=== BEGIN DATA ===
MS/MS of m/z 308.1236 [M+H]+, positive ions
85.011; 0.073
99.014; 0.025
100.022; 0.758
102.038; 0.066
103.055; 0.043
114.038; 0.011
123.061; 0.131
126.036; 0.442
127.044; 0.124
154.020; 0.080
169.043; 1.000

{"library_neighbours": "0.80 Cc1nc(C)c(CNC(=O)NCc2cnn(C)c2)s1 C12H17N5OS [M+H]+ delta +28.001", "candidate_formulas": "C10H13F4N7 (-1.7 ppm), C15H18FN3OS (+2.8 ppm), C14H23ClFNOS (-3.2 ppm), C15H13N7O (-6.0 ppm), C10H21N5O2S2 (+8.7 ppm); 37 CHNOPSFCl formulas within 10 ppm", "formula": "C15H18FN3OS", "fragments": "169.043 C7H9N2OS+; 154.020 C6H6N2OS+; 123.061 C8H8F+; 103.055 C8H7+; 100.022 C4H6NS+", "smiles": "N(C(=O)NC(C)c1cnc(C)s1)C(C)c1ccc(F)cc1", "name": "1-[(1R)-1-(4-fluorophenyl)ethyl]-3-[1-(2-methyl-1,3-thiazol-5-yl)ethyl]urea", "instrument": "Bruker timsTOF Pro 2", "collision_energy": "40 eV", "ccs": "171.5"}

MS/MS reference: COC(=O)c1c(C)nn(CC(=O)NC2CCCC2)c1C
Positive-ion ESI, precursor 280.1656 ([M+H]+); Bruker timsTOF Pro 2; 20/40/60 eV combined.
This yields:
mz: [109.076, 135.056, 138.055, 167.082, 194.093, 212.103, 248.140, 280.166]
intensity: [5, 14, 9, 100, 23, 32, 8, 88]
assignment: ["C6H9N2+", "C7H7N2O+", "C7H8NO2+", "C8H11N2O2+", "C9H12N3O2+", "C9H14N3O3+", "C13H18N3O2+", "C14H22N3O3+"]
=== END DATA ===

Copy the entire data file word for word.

MS/MS of m/z 308.1236 [M+H]+, positive ions
85.011; 0.073
99.014; 0.025
100.022; 0.758
102.038; 0.066
103.055; 0.043
114.038; 0.011
123.061; 0.131
126.036; 0.442
127.044; 0.124
154.020; 0.080
169.043; 1.000

{"library_neighbours": "0.80 Cc1nc(C)c(CNC(=O)NCc2cnn(C)c2)s1 C12H17N5OS [M+H]+ delta +28.001", "candidate_formulas": "C10H13F4N7 (-1.7 ppm), C15H18FN3OS (+2.8 ppm), C14H23ClFNOS (-3.2 ppm), C15H13N7O (-6.0 ppm), C10H21N5O2S2 (+8.7 ppm); 37 CHNOPSFCl formulas within 10 ppm", "formula": "C15H18FN3OS", "fragments": "169.043 C7H9N2OS+; 154.020 C6H6N2OS+; 123.061 C8H8F+; 103.055 C8H7+; 100.022 C4H6NS+", "smiles": "N(C(=O)NC(C)c1cnc(C)s1)C(C)c1ccc(F)cc1", "name": "1-[(1R)-1-(4-fluorophenyl)ethyl]-3-[1-(2-methyl-1,3-thiazol-5-yl)ethyl]urea", "instrument": "Bruker timsTOF Pro 2", "collision_energy": "40 eV", "ccs": "171.5"}

MS/MS reference: COC(=O)c1c(C)nn(CC(=O)NC2CCCC2)c1C
Positive-ion ESI, precursor 280.1656 ([M+H]+); Bruker timsTOF Pro 2; 20/40/60 eV combined.
This yields:
mz: [109.076, 135.056, 138.055, 167.082, 194.093, 212.103, 248.140, 280.166]
intensity: [5, 14, 9, 100, 23, 32, 8, 88]
assignment: ["C6H9N2+", "C7H7N2O+", "C7H8NO2+", "C8H11N2O2+", "C9H12N3O2+", "C9H14N3O3+", "C13H18N3O2+", "C14H22N3O3+"]